You ran the appointment, checked comps and calculated the offer. Now it’s time to present that offer to the seller. This is a critical step in the process for many reasons. Many rookie wholesaler’s will lose the deal at this step. Don’t make these same mistakes!
Never text or email your offer before speaking with the seller first. Get them on the phone. This is important because you don’t want to lose control. If you simply text or email an offer, you won’t know what their reaction was and how they feel about it. If they are getting multiple offers from different investors and yours isn’t the highest, you will likely never hear from them again.
They can also use your offer to leverage a higher offer from another buyer.
Always Call the Seller When Presenting the Offer
I always call the seller within 24 hours of running the appointment and give them a verbal offer. Get them on the phone, thank them for the opportunity to see the house and tell them your offer. I usually walk them through my bid process. I will tell them what I think the house is worth after it’s fixed up and how much money I plan to spend on repairs. That way they can see where I’m coming from as an investor. It doesn’t necessarily mean they will agree with your repair estimate, but at least they can see the logic behind the numbers.
Give them your offer and then listen. This is the hardest part. Instinctively, you will want to keep talking to break the silence. You want them to respond first so you can hear their reaction. Here are the typical responses you will get and what each of them means:
- “Sorry, that’s too low.”
- Translation: You are not even close.
- How to respond: “Where do you want to be?” You can negotiate further from here.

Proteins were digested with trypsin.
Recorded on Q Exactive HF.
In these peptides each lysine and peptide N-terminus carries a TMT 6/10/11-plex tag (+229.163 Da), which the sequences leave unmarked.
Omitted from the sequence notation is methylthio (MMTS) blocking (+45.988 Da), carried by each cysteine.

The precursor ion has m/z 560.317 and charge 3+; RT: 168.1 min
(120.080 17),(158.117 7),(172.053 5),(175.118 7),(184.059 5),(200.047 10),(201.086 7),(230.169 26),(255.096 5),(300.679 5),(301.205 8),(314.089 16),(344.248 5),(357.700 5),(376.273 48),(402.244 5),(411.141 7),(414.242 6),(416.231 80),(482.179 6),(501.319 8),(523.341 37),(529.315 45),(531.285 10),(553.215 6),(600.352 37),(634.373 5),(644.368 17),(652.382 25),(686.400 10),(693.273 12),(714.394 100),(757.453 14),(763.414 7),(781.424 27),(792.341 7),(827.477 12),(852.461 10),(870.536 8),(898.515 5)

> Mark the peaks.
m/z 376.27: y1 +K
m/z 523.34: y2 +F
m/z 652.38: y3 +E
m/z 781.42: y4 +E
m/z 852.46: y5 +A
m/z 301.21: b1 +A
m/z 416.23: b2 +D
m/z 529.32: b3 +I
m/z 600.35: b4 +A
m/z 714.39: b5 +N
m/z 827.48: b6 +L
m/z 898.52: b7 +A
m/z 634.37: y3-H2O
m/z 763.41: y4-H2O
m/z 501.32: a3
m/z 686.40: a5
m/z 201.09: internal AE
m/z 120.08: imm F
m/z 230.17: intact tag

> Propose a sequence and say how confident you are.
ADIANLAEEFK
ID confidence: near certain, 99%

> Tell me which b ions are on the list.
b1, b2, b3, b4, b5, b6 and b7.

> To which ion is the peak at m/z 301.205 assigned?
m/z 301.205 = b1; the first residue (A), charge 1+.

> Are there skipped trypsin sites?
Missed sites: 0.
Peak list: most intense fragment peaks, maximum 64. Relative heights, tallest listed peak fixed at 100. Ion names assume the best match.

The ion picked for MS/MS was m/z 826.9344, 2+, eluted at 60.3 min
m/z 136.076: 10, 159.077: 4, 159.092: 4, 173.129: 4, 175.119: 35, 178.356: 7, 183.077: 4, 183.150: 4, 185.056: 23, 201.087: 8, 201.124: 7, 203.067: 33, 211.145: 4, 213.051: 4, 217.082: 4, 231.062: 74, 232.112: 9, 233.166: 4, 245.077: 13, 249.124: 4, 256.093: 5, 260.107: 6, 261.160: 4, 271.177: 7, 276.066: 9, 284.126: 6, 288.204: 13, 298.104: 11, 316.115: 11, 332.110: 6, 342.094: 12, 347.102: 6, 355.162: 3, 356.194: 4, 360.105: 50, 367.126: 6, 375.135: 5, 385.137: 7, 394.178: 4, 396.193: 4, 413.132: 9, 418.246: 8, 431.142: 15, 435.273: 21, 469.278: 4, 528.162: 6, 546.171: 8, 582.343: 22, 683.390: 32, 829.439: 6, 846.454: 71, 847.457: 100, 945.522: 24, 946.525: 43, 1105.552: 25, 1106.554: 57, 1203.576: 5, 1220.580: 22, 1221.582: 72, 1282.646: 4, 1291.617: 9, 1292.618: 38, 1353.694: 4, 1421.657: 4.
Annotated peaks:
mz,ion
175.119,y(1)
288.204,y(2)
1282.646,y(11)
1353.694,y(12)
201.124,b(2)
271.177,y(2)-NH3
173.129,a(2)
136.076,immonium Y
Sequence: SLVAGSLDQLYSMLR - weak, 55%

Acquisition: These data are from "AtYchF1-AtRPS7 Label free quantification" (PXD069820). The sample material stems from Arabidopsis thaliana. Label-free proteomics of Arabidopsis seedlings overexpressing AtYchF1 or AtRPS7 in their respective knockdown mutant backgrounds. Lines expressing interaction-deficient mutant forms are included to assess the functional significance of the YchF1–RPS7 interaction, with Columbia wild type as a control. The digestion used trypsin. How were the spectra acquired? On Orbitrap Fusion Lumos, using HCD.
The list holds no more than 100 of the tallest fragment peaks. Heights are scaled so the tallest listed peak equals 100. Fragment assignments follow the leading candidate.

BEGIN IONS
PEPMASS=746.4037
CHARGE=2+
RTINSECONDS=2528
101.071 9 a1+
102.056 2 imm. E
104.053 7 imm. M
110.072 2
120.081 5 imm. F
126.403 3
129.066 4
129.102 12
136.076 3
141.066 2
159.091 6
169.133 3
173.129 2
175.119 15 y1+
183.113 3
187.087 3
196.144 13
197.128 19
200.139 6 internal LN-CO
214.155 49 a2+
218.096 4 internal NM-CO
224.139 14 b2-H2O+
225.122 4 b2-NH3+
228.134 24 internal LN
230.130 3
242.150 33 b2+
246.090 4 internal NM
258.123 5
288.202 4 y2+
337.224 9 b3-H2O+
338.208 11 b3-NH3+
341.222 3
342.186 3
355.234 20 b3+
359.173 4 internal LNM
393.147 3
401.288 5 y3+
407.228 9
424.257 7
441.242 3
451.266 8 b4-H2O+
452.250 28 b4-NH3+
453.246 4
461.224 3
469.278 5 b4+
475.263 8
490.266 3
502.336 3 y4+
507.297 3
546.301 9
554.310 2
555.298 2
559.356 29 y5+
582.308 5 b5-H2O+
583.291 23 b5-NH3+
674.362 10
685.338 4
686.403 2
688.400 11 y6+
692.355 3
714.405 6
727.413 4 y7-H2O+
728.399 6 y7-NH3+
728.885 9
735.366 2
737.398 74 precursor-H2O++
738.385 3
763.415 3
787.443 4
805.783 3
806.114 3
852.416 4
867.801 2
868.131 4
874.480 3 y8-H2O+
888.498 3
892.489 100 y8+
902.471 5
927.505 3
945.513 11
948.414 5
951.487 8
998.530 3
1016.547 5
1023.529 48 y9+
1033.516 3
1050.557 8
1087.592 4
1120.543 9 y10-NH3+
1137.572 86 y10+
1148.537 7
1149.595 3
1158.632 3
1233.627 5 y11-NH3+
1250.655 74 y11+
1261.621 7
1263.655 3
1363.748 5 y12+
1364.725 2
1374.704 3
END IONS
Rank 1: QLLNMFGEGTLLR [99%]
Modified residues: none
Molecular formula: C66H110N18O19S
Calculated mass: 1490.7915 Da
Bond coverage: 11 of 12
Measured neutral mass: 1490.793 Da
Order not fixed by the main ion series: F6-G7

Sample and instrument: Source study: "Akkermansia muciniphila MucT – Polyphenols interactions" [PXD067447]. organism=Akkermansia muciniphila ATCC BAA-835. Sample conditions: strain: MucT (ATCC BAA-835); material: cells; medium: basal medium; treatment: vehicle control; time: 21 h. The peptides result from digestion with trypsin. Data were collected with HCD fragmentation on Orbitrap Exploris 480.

- “I’ll need a few days to think about it.”
- Translation: I’m not that motivated and this is not quite what I wanted, but let me think about it and explore some other options in the meantime.
- What to say: “Okay, no problem. Take all the time you need. Is this at least in line with what you were thinking?” Depending on how they respond, you can send over a signed purchase agreement after the call to show you are serious. If they do open up and tell you it’s lower than what they expected, this might be a good opportunity to give them your best price and see if you can get the deal done now. Only give them a few days to accept so they know it expires soon.
- “Can you go up to $X?”
- Translation: I’m interested, and motivated, but can you get me a little bit more?
- What to say: “Great, it sounds like we are close. Where are you hoping to be? Let me speak with my partner, wife, etc. about it and I’ll get right back to you, okay?” Usually this means they want to work out a deal and you probably don’t need to go up too much higher to make it happen.
- “Okay, sounds good. How soon do you think we can close?”
- Translation: I’m interested and motivated – let’s do this!
- What to say: I think you can take it from here! The next part will detail your next steps.
Don’t Be Afraid to Walk Away
Many times, seller’s will give you a number that is simply too high. Don’t be afraid to walk if the seller is asking too much. It will save you time and potential headaches if you put a house under contract that isn’t a good deal. There is nothing worse than wasting time marketing a property to cash buyers that isn’t a good deal. It’s not a good look for you as a wholesaler and it won’t be fun having that conversation with the seller when you can’t make the deal happen.